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SLO County shoppers hit the stores early on Black Friday

Kellie Adams explains to shoppers which "doorbuster" deals are still in stock at Best Buy in San Luis Obispo on Black Friday.
Kellie Adams explains to shoppers which "doorbuster" deals are still in stock at Best Buy in San Luis Obispo on Black Friday. jmellom@thetribunenews.com

First-time Black Friday shopper Michaela Tanner of San Luis Obispo arrived at the Paso Robles Target store just five minutes after the store’s opening at 4 a.m. but was disappointed to find that the 40-inch television sets selling for $298 were already gone. She met a woman there who said she had been knocked down en route to the TVs.

“It was nuts. I ran around the store yelling, ‘Pandemonium!’ ” Tanner said.

Gary Johnson of Los Osos had gone online ahead of time with his granddaughter to pick out specific items and even map out their locations in the stores.

Arriving at the Arroyo Grande Walmart at 5 a.m. to buy a $198, 32-inch television set, they were dismayed to discover the store had opened at midnight, and those deals were already taken.

“You couldn’t beat that price,” said Johnson, disappointed. He has shopped Black Friday for four years now and was one of several who mentioned that despite the initial rush for so-called doorbusters — the limited, deepest discounts offered in only the opening hour — the stores seemed less crowded this year.

“With the way the economy is, there are not as many people out,” he said. “Those out are looking for specific things. The carts aren’t as full.”

According to the National Retail Federation, retailers increasingly reached out ahead of time through e-mail and Facebook pages to advertise deals this year. Preliminary surveys indicated that 138 million people were planning to shop on Black Friday this year, up 4 million from the year before.

Whether most shoppers chased just one deal such as a flat-screen TV or stayed out for several leisurely hours filling their carts remains to be seen. But one thing is certain: Good deals came to those who waited the longest.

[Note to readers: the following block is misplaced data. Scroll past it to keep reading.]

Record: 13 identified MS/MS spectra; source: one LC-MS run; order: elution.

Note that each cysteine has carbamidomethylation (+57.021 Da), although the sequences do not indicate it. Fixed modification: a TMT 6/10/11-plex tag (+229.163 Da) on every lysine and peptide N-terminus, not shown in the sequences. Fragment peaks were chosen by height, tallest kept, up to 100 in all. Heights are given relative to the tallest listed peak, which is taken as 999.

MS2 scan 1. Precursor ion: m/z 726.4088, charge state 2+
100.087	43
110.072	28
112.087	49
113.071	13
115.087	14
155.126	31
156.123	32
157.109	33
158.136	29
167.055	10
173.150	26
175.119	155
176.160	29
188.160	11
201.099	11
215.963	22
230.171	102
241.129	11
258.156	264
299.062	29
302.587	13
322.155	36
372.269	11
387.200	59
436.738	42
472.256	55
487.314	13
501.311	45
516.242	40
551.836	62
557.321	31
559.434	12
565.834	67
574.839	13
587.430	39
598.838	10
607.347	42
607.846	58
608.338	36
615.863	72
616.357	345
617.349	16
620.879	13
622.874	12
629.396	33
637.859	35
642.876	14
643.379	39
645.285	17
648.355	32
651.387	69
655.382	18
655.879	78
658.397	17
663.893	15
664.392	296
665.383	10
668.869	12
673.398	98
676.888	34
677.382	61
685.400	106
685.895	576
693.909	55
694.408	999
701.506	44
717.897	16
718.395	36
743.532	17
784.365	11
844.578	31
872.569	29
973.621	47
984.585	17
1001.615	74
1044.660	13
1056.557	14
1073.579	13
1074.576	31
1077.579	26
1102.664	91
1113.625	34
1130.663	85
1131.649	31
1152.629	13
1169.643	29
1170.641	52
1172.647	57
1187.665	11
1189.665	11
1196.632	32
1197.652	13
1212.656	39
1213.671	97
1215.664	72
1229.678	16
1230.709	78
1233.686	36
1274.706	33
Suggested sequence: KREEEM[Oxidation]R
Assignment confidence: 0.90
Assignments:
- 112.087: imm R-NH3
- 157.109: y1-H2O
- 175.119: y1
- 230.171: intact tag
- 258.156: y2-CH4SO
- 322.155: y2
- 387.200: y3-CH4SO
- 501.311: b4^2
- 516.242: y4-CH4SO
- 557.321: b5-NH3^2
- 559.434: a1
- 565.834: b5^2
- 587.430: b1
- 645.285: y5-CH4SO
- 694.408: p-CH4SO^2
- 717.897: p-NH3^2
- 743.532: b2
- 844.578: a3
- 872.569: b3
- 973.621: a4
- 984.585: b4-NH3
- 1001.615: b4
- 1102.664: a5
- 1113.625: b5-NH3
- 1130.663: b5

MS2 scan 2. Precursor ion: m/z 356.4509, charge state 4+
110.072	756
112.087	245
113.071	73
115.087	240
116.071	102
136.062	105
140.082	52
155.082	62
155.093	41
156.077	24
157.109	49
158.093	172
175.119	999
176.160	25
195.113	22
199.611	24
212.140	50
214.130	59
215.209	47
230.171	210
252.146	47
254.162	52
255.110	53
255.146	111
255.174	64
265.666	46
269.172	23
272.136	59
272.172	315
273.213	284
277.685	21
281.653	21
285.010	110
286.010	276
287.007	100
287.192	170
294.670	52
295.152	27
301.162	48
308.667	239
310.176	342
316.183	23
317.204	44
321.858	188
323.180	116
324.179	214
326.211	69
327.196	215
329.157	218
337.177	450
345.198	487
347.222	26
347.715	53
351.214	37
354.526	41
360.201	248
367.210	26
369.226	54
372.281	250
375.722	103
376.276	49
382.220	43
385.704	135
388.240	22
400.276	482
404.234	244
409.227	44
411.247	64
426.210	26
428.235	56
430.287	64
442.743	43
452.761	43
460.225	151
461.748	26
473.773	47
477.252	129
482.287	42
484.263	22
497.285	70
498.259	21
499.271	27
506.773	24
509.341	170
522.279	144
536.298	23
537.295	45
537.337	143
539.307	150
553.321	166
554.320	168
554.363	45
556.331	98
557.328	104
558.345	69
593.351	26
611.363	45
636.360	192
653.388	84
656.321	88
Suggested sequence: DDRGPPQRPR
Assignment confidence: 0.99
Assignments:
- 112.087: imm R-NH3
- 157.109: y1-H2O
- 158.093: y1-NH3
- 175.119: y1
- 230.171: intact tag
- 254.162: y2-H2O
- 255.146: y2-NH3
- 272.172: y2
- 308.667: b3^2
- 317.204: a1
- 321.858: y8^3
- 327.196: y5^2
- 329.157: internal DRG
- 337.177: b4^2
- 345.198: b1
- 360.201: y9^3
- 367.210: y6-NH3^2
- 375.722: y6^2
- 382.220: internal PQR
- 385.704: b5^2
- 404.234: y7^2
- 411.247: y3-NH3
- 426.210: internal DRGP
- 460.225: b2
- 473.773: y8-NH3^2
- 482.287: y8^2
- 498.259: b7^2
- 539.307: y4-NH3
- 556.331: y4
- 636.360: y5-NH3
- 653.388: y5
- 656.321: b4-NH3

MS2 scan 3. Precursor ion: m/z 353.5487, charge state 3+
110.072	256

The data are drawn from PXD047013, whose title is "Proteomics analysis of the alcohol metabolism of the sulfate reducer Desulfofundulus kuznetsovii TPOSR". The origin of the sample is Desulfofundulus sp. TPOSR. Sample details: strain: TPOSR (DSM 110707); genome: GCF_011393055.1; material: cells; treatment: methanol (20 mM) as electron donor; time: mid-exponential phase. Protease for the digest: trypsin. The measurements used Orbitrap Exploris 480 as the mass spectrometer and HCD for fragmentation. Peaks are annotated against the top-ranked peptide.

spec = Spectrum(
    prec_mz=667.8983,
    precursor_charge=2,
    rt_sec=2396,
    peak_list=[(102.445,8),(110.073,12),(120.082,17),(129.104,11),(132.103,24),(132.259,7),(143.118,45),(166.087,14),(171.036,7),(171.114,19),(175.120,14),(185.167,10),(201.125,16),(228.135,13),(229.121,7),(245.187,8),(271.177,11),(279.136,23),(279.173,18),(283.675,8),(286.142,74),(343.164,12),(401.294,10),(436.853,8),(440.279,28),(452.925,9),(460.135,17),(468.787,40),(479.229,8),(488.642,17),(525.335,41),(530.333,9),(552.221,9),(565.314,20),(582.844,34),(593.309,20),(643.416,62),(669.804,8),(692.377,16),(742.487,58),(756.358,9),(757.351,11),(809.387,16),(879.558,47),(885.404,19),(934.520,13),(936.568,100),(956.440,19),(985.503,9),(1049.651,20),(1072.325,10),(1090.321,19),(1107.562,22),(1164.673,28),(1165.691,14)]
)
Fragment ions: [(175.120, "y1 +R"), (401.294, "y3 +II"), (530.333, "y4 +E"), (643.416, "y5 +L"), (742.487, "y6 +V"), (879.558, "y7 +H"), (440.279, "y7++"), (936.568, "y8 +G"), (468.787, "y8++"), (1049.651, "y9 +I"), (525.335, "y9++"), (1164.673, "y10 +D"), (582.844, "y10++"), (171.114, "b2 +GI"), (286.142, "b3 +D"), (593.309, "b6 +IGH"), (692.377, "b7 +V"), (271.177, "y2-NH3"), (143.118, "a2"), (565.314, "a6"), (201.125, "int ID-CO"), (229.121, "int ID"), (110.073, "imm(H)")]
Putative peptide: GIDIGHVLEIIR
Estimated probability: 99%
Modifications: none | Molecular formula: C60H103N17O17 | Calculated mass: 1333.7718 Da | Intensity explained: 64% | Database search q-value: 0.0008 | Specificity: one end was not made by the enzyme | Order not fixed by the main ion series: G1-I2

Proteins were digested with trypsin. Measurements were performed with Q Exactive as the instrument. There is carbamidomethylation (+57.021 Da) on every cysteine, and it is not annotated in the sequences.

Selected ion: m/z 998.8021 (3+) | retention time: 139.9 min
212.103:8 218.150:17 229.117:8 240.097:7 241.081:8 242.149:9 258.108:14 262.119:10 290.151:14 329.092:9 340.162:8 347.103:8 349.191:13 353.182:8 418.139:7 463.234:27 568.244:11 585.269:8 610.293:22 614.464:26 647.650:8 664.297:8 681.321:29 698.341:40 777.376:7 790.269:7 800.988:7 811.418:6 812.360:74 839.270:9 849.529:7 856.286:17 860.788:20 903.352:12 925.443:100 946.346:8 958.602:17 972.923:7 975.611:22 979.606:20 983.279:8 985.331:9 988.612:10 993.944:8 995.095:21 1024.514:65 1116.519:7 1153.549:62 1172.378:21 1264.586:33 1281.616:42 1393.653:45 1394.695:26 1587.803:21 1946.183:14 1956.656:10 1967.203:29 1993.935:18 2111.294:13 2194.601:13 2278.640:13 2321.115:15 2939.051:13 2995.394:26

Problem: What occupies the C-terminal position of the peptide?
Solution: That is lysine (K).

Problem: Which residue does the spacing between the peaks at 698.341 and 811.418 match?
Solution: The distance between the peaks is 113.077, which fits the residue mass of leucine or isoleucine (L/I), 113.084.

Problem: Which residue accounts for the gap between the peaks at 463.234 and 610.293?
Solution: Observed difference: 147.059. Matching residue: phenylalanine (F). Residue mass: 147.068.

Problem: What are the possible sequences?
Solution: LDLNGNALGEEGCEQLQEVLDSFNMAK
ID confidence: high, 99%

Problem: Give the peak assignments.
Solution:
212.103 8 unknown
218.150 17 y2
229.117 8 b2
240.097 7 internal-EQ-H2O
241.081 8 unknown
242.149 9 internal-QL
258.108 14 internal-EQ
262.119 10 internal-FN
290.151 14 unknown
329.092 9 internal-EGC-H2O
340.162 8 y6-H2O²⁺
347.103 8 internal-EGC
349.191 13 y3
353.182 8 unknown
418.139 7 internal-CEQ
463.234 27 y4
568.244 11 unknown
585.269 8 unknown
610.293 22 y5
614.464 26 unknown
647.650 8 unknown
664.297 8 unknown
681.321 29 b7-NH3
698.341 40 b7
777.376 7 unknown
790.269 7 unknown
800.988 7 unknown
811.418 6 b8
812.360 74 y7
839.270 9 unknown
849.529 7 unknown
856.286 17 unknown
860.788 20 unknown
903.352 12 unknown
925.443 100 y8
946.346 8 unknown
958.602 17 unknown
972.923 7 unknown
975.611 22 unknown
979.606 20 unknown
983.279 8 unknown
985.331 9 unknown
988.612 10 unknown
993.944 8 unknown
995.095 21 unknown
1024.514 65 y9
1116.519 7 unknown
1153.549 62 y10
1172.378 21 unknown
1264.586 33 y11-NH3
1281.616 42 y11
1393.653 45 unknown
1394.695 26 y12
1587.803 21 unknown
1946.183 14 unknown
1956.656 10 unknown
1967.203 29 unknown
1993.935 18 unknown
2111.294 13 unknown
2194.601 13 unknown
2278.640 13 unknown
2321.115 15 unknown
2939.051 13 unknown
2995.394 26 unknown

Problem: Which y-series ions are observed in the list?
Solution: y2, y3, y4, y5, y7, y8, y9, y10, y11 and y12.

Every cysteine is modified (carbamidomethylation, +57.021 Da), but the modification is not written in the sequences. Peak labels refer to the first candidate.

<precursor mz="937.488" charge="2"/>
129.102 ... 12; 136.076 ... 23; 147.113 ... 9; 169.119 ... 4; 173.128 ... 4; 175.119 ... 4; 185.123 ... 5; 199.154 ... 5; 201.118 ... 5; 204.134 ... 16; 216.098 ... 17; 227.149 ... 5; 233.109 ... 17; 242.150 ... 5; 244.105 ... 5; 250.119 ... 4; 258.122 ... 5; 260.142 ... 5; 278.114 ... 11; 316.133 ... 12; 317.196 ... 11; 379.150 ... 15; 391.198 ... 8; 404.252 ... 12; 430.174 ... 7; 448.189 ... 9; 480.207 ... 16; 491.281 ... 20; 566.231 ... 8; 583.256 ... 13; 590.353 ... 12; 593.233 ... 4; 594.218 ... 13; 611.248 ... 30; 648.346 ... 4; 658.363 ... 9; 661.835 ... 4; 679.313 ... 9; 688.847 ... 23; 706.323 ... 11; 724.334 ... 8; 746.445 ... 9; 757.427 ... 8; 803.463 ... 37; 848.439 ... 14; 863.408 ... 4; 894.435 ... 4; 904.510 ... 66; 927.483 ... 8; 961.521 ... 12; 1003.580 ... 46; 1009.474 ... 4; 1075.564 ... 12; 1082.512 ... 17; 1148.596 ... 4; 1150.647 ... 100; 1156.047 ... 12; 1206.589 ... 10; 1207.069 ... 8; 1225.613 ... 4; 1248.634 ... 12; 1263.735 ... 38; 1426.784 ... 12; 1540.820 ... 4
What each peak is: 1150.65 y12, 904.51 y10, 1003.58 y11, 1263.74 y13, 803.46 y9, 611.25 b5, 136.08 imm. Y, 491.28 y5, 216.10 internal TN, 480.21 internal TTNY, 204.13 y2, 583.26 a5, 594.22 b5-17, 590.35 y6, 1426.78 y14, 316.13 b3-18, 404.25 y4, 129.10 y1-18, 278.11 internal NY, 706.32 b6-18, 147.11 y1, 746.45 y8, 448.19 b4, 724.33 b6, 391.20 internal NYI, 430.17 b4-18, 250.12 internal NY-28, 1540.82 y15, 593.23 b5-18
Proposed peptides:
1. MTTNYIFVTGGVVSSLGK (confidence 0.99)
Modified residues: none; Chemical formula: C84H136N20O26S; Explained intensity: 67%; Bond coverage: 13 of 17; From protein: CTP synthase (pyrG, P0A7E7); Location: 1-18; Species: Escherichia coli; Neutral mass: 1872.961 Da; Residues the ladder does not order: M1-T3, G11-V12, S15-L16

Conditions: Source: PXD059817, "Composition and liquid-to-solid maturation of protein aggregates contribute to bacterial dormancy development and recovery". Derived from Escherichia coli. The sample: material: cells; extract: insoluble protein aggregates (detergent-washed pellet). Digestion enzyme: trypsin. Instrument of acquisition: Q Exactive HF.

Berenice Moran and Marlon Maldonado pointed out the spot in front of Best Buy where they erected their tent the evening before, awaiting the 5 a.m. store opening in the near-freezing cold.

Because Best Buy gave out special tickets guaranteeing items to the earliest in line, the two Cuesta College students living on a budget were able to get the deals they wanted: a $150 laptop and a $400 TV.

Camping out to guarantee nabbing the discounts was “the only way we can actually shop for stuff,” Maldonado said.

Shopping in downtown San Luis Obispo took on a different tone, with only a handful of stores opening early, offering different types of deals.

Sports Authority Manager Daniel Costales said more than 85 people were waiting outside when the store opened its doors at 5 a.m. Scratch-off coupons were given to the first 85 people, and a 12-foot trampoline for $149.99 was one of the hottest items.

Other downtown stores advertised deals for those shopping before noon, such as 40 percent off at Express and Banana Republic, and a $50 store credit for Abercrombie & Fitch shoppers who spent more than $100.

Surveying shoppers as a whole, just a few enthusiasts seemed to have gone all out: Rita Holladay and Silvia Ramirez of Atascadero loaded two laptops, two Blu-ray DVD players, two TV sets, an Xbox Connect, movies and video games, all with insurance and totaling more than $3,000, into an SUV in front of the San Luis Obispo Best Buy store.

The two women, who were shopping for their respective families, estimated they saved more than $1,000. But how did they pay for it?

Holladay responded with glee: “Credit card 36 months interest-free!”

At Best Buy, manager Kellie Adams said that doorbusters were stocked in higher volume than previous years, and some highly discounted items including Wii game players and Nook electronic book readers were still available at 8 a.m.

Dan Erpenbach of Arroyo Grande benefited from the change.

“Honestly, I overslept. I left the house around 6 a.m. and figured I’d missed it.”

Still, he got everything he wanted that morning.

Tanner, who bought two bags of gifts at San Luis Obispo’s Kohl’s department store after her 4:05 a.m. disappointment from missing a TV, said she would shop Black Friday again — but not rise so early.

“If you don’t get just what you want, the deals will be just as good at 8 a.m,” she said. “And I’m gonna try Cyber Monday. That’s more my speed.”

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